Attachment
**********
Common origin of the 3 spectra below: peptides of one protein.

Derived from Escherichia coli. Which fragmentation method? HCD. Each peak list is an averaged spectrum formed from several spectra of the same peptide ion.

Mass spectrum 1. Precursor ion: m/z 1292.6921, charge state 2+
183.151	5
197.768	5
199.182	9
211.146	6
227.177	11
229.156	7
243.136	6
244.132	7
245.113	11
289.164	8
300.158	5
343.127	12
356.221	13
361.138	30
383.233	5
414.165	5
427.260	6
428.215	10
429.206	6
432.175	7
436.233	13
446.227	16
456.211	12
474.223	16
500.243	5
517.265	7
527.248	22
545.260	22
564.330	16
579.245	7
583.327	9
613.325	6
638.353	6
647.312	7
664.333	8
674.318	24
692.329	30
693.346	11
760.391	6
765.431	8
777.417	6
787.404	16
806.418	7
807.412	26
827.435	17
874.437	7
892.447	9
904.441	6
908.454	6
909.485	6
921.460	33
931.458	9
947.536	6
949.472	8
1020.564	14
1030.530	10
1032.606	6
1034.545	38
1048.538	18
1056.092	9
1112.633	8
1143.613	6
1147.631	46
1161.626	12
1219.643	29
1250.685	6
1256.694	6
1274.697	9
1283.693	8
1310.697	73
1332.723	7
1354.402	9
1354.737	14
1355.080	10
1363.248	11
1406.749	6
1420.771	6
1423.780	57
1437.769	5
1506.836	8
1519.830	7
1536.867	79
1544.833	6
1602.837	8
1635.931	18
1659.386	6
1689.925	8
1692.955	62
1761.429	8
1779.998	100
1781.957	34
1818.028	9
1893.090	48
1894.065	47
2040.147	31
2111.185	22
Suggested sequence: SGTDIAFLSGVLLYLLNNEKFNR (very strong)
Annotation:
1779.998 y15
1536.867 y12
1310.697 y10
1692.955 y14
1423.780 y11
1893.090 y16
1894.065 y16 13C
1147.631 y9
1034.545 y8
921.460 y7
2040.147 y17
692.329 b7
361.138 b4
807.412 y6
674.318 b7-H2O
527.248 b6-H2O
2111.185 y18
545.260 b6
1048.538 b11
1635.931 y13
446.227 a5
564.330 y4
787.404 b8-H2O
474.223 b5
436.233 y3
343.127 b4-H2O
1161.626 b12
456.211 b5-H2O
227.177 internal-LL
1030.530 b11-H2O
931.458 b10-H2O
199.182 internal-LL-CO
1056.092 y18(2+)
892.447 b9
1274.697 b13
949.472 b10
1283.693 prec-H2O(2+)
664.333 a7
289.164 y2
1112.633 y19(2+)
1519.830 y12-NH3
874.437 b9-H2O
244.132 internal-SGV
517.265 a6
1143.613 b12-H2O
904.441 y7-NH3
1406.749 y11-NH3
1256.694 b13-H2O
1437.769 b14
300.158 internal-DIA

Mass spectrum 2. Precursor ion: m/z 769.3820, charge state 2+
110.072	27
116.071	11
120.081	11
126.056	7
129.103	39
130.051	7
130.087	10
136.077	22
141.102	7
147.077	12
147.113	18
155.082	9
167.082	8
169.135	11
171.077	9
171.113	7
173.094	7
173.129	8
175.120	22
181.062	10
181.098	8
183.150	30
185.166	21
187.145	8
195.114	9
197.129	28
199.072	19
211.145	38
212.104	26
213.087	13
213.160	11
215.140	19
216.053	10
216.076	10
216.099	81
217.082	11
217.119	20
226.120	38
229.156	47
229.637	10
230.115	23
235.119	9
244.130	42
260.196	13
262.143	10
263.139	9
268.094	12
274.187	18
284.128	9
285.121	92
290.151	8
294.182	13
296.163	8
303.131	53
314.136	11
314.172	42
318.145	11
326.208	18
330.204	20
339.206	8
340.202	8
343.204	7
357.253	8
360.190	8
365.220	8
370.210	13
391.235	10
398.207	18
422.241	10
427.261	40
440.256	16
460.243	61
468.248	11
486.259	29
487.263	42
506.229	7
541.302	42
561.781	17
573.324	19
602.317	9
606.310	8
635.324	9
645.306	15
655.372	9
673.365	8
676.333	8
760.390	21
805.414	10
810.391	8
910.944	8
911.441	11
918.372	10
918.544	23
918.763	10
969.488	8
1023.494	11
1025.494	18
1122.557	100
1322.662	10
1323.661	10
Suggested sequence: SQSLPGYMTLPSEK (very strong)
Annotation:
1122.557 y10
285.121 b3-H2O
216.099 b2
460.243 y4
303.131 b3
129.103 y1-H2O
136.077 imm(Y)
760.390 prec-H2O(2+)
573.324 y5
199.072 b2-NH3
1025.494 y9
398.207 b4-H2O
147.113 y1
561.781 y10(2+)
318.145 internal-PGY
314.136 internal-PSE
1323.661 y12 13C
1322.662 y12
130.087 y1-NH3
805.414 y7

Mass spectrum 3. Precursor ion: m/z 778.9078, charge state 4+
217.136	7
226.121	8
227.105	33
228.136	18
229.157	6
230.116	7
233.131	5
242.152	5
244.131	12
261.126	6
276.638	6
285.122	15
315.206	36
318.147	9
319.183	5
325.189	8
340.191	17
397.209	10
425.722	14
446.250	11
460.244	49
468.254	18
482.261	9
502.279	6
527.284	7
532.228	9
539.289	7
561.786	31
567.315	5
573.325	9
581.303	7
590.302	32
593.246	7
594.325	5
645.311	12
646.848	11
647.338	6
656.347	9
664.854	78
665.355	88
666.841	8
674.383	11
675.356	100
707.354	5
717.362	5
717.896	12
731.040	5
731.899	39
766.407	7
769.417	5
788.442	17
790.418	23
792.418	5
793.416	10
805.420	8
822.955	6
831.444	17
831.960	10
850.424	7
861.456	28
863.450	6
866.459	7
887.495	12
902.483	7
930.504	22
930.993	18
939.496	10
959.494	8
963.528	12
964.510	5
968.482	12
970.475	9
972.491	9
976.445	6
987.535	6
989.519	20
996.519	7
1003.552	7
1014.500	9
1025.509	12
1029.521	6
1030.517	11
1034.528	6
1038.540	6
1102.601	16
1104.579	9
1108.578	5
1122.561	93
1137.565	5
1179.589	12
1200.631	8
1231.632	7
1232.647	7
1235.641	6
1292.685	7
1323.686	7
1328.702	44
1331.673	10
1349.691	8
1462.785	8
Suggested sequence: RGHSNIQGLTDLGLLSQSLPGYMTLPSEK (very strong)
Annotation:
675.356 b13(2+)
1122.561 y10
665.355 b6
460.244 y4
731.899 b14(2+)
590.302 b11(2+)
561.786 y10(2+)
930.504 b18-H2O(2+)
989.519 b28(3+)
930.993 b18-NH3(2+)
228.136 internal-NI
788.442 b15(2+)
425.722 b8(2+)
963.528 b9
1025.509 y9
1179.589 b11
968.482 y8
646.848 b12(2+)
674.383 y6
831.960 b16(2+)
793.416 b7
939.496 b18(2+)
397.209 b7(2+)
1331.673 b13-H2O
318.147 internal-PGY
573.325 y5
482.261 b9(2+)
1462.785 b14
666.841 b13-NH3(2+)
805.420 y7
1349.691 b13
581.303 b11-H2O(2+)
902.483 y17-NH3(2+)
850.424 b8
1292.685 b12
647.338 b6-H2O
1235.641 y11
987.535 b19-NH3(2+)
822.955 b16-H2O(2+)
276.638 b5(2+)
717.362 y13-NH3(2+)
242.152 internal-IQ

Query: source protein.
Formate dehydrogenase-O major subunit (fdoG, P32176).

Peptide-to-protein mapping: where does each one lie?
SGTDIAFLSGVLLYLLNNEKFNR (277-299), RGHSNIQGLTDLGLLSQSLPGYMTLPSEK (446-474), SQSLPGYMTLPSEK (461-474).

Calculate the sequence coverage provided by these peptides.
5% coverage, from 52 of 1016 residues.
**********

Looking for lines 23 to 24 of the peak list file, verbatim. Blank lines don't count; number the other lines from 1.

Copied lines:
432.175	7
436.233	13